"A mind that is stretched by a new experience can never go back to its old dimensions." — Oliver Wendall Holmes
A constant swarm of bees and flies found us in South Dakota and Wyoming, feeding off the insect carcasses plastered to the front of the car. It made me miss the concrete urban oasis of Chicago, where we had been a few days before.
I wasn't really looking forward to this part of the cross country trip—I am terrified of bears and I hate outdoor toilets. But after a couple of hundred miles of driving and a speeding ticket from an exceedingly pleasant state trooper, I awoke from a nap to get my first glimpse of the Grand Tetons. Whoa...I wasn't prepared. Really, it's tough to describe their majestic beauty. And it's easy to see why so many people have it on their bucket list.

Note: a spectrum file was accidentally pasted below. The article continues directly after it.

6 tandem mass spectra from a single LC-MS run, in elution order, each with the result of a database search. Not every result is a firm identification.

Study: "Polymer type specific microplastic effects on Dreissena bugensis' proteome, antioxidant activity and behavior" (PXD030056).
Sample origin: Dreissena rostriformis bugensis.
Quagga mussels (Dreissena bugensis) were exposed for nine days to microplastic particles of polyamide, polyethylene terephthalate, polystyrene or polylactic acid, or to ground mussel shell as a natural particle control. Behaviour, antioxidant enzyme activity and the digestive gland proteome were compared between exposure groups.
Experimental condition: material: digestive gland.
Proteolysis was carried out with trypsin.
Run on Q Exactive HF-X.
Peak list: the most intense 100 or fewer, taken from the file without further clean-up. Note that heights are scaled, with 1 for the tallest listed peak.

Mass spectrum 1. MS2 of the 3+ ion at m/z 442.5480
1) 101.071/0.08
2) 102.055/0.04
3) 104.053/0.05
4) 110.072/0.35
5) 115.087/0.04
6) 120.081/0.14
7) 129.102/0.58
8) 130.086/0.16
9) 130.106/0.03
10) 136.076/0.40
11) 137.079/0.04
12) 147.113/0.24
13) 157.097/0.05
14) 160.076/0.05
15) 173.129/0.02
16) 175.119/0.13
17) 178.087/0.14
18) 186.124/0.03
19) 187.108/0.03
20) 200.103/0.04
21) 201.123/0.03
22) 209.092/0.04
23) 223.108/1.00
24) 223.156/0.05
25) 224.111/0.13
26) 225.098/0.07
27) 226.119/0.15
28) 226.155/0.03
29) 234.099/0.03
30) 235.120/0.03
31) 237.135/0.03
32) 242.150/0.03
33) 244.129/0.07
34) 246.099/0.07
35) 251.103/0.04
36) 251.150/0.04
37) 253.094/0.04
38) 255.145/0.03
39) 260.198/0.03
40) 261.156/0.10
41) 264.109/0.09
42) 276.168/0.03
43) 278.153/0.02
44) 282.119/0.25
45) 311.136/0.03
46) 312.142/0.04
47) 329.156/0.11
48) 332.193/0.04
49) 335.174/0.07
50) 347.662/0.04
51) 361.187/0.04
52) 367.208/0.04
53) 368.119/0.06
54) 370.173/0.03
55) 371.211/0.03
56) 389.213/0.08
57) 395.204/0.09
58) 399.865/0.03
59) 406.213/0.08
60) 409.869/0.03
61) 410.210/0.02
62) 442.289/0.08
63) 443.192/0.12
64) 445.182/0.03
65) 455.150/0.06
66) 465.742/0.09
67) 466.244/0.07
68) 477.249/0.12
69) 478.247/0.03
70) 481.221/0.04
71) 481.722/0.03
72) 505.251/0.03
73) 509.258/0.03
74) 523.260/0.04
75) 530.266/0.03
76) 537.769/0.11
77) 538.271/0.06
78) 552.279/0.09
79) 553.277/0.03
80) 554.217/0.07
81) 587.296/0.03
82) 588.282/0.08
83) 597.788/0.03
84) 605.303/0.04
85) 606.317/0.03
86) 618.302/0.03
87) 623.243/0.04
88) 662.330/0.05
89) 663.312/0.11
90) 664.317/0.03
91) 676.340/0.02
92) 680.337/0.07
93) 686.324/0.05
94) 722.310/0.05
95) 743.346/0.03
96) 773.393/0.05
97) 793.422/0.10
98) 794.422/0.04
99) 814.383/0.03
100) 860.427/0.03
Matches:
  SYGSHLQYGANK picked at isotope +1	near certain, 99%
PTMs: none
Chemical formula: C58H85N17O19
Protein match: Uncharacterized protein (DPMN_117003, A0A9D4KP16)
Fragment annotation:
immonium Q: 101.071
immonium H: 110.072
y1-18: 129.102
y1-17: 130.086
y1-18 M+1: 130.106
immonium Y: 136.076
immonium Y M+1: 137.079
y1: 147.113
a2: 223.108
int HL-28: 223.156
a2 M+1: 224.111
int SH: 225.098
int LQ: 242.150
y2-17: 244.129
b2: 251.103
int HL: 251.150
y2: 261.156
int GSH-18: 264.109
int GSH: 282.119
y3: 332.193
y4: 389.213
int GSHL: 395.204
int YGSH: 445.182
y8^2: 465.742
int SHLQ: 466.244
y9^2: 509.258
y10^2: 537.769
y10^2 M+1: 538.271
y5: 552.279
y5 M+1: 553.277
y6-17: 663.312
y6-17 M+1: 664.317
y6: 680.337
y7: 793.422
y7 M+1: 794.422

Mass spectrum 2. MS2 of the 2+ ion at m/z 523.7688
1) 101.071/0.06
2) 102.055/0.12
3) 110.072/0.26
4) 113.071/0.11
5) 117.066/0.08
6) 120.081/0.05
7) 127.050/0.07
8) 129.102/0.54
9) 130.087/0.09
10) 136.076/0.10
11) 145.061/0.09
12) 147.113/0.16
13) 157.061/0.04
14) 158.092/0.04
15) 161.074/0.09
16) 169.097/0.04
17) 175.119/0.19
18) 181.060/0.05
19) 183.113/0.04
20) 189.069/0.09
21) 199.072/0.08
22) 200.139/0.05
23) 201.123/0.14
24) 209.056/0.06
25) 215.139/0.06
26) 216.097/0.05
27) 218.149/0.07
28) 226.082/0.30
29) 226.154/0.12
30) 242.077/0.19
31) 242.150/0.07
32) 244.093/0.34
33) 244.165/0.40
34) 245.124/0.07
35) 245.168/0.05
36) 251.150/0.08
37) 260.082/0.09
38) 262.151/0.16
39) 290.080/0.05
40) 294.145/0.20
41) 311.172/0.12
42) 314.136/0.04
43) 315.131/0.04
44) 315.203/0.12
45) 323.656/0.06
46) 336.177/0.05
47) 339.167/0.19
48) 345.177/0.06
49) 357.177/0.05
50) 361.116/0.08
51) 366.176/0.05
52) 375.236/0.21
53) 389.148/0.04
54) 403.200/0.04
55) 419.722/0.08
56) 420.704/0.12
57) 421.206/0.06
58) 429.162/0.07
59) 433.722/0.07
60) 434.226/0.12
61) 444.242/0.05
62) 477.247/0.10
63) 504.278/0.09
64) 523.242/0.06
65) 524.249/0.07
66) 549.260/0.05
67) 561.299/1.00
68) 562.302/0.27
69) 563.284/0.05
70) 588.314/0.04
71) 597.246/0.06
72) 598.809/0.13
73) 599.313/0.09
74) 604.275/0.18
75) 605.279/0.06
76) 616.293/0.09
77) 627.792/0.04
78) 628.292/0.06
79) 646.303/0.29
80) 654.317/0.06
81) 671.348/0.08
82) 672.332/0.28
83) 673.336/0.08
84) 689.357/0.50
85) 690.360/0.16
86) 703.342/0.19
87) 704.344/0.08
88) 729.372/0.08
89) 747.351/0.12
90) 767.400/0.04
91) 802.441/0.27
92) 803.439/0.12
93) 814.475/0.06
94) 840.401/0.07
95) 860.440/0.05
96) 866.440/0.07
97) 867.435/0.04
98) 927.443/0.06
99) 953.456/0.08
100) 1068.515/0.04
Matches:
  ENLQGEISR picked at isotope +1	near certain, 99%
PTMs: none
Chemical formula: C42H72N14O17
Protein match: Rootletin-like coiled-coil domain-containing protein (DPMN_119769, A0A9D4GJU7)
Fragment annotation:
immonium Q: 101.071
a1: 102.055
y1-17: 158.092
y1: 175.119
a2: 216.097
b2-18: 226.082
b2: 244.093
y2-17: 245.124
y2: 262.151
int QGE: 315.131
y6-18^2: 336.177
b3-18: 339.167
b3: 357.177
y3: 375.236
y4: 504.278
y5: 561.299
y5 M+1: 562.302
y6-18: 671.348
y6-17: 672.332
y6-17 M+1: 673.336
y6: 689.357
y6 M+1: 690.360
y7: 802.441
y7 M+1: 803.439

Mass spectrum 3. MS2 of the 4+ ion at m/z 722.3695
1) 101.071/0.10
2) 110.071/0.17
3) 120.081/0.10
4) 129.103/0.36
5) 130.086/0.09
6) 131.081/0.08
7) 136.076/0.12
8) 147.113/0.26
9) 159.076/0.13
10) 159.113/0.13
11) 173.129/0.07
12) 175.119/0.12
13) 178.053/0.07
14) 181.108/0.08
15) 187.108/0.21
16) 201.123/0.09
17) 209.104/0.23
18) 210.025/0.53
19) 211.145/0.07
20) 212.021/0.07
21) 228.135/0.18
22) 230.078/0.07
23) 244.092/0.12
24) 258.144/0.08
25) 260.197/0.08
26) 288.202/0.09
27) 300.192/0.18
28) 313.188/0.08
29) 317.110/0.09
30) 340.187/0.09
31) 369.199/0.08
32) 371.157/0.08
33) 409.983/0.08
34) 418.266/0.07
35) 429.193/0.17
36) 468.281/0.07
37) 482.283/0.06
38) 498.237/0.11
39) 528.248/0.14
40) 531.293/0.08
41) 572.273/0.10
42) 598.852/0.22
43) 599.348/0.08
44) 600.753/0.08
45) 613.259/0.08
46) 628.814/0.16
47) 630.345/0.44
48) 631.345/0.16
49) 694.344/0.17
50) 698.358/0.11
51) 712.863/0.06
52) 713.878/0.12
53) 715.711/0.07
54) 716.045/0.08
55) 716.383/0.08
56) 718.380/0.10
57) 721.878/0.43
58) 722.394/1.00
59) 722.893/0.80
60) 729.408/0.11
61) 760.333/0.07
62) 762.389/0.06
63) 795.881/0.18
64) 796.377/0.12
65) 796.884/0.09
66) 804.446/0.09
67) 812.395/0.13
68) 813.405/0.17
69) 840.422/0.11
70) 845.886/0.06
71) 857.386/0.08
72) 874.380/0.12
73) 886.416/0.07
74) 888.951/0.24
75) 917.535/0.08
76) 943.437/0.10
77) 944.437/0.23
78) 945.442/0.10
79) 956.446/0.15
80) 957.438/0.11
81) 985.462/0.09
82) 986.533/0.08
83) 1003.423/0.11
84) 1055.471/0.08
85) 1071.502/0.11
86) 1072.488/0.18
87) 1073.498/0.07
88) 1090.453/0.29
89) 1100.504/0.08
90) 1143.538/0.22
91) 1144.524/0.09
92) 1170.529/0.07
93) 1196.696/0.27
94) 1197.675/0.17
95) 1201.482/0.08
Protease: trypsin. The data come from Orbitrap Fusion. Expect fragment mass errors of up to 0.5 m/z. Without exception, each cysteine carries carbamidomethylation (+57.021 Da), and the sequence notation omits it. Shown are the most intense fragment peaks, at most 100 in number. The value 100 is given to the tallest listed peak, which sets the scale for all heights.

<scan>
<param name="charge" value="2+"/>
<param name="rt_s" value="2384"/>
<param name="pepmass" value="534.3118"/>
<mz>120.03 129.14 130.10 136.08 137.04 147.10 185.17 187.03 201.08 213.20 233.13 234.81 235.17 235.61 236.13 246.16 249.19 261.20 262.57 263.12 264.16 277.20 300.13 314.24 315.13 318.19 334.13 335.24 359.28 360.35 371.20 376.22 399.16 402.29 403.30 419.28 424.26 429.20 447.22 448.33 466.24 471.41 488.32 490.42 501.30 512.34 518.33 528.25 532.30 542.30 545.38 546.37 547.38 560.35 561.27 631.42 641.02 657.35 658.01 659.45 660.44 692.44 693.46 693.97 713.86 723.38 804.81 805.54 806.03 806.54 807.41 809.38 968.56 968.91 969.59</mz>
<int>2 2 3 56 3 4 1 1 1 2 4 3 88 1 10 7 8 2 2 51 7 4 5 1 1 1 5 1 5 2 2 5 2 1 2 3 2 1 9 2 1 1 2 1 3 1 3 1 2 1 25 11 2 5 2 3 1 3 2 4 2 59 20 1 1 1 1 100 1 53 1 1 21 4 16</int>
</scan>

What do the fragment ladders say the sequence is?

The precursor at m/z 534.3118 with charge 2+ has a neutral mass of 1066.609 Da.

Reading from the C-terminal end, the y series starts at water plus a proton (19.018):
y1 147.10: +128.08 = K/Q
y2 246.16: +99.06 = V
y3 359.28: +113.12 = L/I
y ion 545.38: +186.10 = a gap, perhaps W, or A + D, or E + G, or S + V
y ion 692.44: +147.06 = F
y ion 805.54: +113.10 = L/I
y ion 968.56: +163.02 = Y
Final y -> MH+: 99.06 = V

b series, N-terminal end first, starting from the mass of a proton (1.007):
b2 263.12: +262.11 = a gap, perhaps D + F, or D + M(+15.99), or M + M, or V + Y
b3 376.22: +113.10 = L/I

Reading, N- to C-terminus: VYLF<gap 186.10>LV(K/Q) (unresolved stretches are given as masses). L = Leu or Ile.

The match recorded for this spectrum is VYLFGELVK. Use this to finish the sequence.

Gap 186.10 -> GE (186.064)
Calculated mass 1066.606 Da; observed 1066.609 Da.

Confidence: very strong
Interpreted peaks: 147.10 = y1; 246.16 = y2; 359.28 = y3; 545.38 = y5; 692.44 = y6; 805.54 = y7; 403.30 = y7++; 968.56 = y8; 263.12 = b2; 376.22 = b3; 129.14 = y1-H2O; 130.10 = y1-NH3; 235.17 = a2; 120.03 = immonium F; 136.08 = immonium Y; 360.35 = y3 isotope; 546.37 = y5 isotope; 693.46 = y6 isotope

Before hitting Jackson Hole we took a 30 mile diversion on a deserted road in search of an elusive petroglyph site, which we never found. And you know what, I didn't care; it was still fun. I've spent a lifetime taking the road less traveled—sometimes accidentally but usually because that's just me. It is one of my strengths and possibly one of my weaknesses. In either case it's a characteristic that definitely carries over into my work.
If there is a message I want to send through art it is to remind people to look up (increasingly rare in our smart phone-dominated lives) and see the world around them. Explore, dare to step out of your comfort zone and see familiar things in a new way. If you are lucky the road less traveled will take you to a bug-infested, dusty dirt road deep in Wyoming where there's no hope of phone reception, and well, you won't care one bit.